I understand how the field lines enter and leave the gaussian surface. But my concern is that the field isn't constant everywhere on the gaussian surface, i.e, there exactly doesn't exist an $- E\cdot da$ corresponding to every $E\cdot da$. I understand the idea of how the enlargement of the area compensates for the reduction in the field. But I want it mathematically. If you could prove that for a point charge on an irregular surface, the job would be done.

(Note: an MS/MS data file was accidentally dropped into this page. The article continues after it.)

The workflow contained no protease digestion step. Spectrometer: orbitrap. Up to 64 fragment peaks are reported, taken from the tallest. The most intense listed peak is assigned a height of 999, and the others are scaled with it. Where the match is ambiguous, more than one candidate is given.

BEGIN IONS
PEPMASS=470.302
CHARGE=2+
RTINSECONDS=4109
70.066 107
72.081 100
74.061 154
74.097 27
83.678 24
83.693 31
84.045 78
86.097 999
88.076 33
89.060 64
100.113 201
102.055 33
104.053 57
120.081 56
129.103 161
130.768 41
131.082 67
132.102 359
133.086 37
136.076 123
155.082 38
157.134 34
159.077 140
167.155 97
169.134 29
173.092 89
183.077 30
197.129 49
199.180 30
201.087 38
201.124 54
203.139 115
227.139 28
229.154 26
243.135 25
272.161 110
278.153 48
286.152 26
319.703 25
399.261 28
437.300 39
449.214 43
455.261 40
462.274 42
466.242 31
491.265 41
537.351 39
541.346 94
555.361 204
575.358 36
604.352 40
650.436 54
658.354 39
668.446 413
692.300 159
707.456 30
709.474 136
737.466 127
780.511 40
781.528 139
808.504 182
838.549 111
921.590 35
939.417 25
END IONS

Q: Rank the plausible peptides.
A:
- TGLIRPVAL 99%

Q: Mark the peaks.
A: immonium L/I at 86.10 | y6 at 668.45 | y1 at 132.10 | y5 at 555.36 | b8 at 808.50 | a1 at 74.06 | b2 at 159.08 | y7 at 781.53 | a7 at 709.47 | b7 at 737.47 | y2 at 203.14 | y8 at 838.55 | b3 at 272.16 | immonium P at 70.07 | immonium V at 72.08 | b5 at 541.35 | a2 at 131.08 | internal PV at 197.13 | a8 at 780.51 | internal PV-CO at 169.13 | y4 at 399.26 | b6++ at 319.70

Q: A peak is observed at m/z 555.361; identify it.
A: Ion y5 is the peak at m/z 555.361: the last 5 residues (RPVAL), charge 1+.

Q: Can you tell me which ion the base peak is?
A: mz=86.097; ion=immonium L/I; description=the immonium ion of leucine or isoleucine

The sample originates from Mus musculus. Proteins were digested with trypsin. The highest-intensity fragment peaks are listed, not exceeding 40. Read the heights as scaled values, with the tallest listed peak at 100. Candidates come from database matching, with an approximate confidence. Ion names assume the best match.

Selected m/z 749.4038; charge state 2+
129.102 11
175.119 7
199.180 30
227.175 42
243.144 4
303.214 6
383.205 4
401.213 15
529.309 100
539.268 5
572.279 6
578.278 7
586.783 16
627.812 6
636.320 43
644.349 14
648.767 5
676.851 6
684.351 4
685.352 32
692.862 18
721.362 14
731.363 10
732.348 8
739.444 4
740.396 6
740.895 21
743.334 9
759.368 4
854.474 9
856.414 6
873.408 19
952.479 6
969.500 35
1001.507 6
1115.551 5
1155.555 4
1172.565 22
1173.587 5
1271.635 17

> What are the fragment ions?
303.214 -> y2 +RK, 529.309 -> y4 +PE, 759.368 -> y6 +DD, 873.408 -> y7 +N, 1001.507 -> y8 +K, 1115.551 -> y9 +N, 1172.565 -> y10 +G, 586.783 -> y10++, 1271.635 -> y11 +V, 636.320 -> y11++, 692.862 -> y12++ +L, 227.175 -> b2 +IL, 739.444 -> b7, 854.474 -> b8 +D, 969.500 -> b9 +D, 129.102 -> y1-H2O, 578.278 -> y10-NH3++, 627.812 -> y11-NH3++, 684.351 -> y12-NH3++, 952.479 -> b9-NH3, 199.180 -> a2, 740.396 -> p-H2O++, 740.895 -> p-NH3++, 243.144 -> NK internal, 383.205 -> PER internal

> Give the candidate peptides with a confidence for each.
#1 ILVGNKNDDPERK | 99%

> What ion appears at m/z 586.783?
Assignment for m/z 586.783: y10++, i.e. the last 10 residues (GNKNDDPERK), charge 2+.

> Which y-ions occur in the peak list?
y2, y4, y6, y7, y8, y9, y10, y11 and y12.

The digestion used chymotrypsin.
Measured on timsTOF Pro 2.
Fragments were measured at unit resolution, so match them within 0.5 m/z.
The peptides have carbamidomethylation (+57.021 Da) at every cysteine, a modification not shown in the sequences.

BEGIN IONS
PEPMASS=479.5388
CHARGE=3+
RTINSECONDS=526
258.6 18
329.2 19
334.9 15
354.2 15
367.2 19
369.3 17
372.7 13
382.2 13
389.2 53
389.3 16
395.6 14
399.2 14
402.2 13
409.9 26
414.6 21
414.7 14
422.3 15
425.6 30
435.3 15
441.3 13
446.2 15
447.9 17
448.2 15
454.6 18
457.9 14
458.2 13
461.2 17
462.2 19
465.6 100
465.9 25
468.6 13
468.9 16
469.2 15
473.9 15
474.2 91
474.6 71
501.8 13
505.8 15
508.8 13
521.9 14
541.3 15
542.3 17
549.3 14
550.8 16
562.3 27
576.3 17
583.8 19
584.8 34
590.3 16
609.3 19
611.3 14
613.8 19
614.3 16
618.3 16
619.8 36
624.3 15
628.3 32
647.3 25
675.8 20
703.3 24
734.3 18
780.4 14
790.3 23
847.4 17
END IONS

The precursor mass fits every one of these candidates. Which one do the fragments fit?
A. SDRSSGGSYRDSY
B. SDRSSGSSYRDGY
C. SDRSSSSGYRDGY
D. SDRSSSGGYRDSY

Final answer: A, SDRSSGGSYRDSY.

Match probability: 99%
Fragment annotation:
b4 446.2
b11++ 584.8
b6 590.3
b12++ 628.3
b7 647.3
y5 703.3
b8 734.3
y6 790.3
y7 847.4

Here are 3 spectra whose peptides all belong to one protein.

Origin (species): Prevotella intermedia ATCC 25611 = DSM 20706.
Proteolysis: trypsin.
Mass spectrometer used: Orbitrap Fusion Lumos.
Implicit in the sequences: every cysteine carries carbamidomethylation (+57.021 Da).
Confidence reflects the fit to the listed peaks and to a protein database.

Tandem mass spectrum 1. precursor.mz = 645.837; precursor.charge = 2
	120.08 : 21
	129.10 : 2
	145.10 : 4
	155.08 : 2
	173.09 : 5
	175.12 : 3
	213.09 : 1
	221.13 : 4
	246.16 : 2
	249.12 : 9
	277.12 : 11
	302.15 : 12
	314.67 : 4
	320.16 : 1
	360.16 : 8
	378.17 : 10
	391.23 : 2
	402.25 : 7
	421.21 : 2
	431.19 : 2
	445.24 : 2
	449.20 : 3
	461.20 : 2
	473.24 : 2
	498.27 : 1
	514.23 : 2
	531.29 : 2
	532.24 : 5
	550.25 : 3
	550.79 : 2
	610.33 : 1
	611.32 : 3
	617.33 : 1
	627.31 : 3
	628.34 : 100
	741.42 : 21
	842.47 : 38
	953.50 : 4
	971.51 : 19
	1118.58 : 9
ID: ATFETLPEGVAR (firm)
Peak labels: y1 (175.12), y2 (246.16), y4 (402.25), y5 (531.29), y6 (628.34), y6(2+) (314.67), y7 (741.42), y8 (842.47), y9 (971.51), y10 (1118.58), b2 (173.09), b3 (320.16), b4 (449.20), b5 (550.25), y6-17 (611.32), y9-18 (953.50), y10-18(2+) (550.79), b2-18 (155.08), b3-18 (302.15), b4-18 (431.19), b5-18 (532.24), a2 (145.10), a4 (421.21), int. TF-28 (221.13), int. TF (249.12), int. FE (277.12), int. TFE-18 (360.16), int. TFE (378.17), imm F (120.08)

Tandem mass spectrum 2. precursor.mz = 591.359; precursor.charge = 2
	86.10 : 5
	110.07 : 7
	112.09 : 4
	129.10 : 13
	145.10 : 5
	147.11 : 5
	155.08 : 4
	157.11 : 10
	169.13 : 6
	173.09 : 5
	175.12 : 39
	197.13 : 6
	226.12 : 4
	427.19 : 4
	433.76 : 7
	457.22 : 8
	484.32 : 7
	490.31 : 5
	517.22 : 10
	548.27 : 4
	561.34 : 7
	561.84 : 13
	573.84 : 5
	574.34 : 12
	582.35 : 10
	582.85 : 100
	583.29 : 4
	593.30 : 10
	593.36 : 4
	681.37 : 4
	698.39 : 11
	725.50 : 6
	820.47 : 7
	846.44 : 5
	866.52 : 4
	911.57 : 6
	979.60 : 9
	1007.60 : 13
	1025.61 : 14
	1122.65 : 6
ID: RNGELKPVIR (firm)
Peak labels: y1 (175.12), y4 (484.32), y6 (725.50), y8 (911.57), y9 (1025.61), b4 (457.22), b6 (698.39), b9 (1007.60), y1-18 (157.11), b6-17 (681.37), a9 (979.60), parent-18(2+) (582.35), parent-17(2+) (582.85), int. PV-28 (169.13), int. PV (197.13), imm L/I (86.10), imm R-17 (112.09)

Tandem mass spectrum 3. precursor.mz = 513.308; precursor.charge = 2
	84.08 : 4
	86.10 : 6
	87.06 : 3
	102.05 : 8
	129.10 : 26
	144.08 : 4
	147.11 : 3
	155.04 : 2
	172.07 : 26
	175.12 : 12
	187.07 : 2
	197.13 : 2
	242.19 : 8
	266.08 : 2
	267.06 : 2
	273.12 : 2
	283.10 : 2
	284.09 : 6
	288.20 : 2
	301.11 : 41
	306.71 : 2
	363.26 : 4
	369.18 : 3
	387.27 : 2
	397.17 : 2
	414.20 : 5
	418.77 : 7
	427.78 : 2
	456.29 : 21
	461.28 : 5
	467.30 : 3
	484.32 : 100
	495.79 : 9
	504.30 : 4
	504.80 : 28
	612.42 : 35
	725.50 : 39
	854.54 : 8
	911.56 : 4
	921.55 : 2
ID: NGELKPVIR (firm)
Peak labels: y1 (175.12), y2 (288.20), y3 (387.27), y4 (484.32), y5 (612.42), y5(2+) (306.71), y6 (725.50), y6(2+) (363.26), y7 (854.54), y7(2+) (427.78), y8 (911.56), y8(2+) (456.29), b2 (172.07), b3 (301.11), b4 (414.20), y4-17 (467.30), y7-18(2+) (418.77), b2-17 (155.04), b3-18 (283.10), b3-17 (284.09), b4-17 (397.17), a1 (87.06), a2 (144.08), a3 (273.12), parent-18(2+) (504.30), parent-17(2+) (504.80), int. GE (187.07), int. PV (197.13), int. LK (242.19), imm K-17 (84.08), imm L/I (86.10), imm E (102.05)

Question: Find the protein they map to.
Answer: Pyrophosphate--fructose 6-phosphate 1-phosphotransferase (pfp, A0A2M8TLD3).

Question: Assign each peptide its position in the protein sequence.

I have however, made an attempt to prove it in the below image, where I basically proved how the flux doesn't depend on $r$ for an infinitesimally small surface $da$. But I am not satisfied with it. Please help. Ignore the proof if it isn't good enough and doesn't make sense, I am just a fresher, hence a noob. [Proof]1